1. Pipettes
  2. Sterile mortar and pestle
  3. Spatula
  4. -80 °C freezer
  5. Refrigerated centrifuge

  6. Vortex homogenizer
  7. Spectrophotometer
  8. Incubator


  1. After sectioning the plants, collect the plant tissue by immediately freezing in liquid nitrogen. Keep the tissue frozen until use. Use a 1.5 ml Eppendorf tube if you are collecting 100 mg to 500 mg of tissue, which is enough for immunoblot (100 mg of tissue is usually around 200 μl volume). Use a 50 ml Falcon tube if you are collecting 5 to 10 g of tissue, for IP (see Note 1).

    Figure 1. Examples of tissue samples that can be used in this protocol. A. Seedling. B. Shoot apical meristem with leaves. C. Mature tassel. D. Leaf. E. Stem. F. Root.

  2. Grind plant material in liquid nitrogen with a mortar and pestle until it is completely homogenized. If an immunoblot is going to be performed, then grind 100 mg of plant material then use a spatula (that was previously frozen in liquid Nitrogen) to transfer the powder to a clean 1.5 ml Eppendorf tube. If an IP is going to be performed, then grind 3-5 g of plant material then add it to a 35 ml Sorvall centrifuge tube. Complete homogeneity is very important to get enough yield and reproducibility between samples. Be careful not to let the tissue powder thaw before transferring to the Eppendorf tube or to the Sorvall centrifuge tube.
  3. Add 2x volume of plant material (200 μl for 100 mg of tissue) of ice cold extraction buffer and homogenize immediately by vortexing for 10 s, to avoid sample degradation.
    1. Prepare the extraction buffer on the same day, right before it is needed. In our experience, fresh buffer yields the best results. The volume of extraction buffer needed depends on the amount of tissue and number of samples to be processed. 
    2. It is critical to keep the samples on ice after defrosting and centrifuge at 4 °C, to avoid protein degradation.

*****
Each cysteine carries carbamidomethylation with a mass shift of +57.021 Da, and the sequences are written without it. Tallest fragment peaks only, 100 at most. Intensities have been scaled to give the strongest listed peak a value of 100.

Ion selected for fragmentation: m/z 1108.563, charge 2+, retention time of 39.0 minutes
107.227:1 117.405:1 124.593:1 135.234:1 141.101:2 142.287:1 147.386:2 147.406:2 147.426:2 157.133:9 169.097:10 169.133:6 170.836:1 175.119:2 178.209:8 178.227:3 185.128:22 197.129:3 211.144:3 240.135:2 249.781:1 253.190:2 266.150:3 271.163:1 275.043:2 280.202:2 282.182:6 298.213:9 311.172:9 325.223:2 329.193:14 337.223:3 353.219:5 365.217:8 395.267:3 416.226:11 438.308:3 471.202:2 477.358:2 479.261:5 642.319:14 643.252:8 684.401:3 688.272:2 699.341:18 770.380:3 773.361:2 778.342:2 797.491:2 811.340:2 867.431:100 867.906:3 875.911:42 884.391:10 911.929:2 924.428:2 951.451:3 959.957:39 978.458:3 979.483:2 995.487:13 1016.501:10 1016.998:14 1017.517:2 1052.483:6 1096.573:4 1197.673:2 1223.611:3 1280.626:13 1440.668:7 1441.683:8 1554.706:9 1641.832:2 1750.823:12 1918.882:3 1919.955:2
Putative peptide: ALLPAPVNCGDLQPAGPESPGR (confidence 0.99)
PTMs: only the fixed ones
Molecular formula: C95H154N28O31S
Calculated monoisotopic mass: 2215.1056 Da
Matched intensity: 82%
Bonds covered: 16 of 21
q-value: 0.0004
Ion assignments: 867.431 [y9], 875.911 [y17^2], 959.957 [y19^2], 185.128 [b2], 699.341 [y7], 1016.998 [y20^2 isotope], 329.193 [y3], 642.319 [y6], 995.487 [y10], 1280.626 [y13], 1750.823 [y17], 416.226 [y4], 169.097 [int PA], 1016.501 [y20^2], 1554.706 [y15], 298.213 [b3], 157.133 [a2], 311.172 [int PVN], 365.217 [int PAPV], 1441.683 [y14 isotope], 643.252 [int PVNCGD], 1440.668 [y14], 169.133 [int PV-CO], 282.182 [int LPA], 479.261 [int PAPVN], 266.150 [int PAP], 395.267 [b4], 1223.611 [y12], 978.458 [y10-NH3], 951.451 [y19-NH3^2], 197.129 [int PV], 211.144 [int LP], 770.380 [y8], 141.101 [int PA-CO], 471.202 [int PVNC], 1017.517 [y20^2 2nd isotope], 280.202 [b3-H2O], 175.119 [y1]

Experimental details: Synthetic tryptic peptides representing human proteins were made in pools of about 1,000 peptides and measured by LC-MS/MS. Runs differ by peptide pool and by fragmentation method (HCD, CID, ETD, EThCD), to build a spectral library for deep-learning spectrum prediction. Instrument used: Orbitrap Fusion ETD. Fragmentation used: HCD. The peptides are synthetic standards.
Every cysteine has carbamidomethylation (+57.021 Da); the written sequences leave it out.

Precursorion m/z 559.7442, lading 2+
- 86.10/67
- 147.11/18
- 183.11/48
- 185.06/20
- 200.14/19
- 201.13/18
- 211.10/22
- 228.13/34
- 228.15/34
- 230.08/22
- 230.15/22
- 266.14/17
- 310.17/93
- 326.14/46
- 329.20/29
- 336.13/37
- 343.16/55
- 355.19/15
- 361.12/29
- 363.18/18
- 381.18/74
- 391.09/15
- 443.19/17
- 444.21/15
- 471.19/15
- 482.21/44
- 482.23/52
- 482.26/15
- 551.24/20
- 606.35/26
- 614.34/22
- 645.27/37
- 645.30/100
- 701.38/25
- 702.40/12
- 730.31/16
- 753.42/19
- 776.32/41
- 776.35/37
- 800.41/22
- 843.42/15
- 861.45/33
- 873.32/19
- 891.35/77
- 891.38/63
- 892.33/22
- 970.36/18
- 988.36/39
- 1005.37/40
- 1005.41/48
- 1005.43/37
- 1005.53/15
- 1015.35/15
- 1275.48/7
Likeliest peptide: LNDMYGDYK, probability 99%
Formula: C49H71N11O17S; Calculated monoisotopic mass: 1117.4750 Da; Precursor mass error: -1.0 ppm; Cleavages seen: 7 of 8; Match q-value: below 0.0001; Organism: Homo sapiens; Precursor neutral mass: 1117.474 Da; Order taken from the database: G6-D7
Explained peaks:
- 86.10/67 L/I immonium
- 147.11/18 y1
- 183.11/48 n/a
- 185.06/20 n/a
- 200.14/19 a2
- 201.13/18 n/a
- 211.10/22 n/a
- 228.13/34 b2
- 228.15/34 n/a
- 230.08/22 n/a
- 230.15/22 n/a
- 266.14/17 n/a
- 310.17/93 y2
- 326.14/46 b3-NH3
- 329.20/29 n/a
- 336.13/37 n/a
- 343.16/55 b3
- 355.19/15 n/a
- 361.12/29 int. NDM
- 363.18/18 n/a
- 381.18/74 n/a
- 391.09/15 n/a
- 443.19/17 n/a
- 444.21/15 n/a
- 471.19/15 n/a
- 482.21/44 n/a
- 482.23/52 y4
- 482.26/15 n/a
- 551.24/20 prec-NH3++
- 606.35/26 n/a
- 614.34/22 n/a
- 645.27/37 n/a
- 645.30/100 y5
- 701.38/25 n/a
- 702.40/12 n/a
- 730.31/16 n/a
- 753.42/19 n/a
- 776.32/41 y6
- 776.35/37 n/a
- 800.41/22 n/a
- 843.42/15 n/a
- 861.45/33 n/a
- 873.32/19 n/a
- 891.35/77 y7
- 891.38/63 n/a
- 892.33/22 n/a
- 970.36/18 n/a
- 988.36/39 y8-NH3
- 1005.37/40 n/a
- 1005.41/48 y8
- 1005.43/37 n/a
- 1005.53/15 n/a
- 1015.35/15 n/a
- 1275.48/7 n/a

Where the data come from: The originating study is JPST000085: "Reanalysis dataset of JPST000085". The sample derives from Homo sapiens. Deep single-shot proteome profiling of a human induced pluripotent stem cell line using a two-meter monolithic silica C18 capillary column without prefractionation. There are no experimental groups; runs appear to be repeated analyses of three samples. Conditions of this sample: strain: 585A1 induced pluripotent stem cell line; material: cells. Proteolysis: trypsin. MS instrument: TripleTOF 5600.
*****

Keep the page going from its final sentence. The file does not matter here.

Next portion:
4. Incubate the homogenate on ice for 10 min, mix by inverting five times at 5 min of start incubation.
  5. Centrifuge at 15,000 x g for 10 min at 4 °C.
  6. Transfer supernatant (protein extract) to a new tube and keep on ice for immediate use, or snap freeze small aliquots (30 μl for immunoblot) in dry ice or liquid nitrogen and store at -80 °C. For quantitation, immediately mix with Pierce 660 nm protein assay solution then determine the protein concentration using a spectrophotometer or plate reader, or use the quantitation method you prefer. For immunoblot, mix with loading buffer at 1x final concentration to carry out SDS-PAGE (Figure 2).
    1. The ratio of protein extract: cell debris will be different for each kind of tissue. For example, the ratio is smaller for tissues with low water content, such as old leaves and starchy stems.
    2. To get the best results in downstream applications, store the plant tissue at -80 °C and make fresh protein extract each time it is needed. For IP it is necessary to use a fresh protein extract. For immunoblot small aliquots may be stored at -80 °C, when the protein to be detected is abundant. But when the protein is unstable and not abundant, it is better to prepare a fresh protein extract.

    Figure 2. Analysis of total maize protein extracted using the Buffers 1-4 (see Recipes section for buffer details). One hundred milligrams of shoot apices including 0.5 cm of leaf base (Figure 1B) were used for extraction. Twenty micrograms of protein was loaded in each well of a 12% sodium dodecyl sulfate-polyacrylamide gel electrophoresis (SDS-PAGE) gel. Following electrophoresis, the gel was stained using GelCode Blue Safe Protein Stain (Thermo Scientific).


  1. This protocol may be scaled up to get enough protein for many downstream applications. 100 mg of tissue is enough to get at least 100 μl of protein extract, but the concentration will depend on the tissue used. For immunoblot, usually 10 to 15 μl (or 20 μg of protein) of extract is enough. For immunoprecipitation, 3 to 5 g of tissue are commonly used, depending on the expression level of the protein of interest.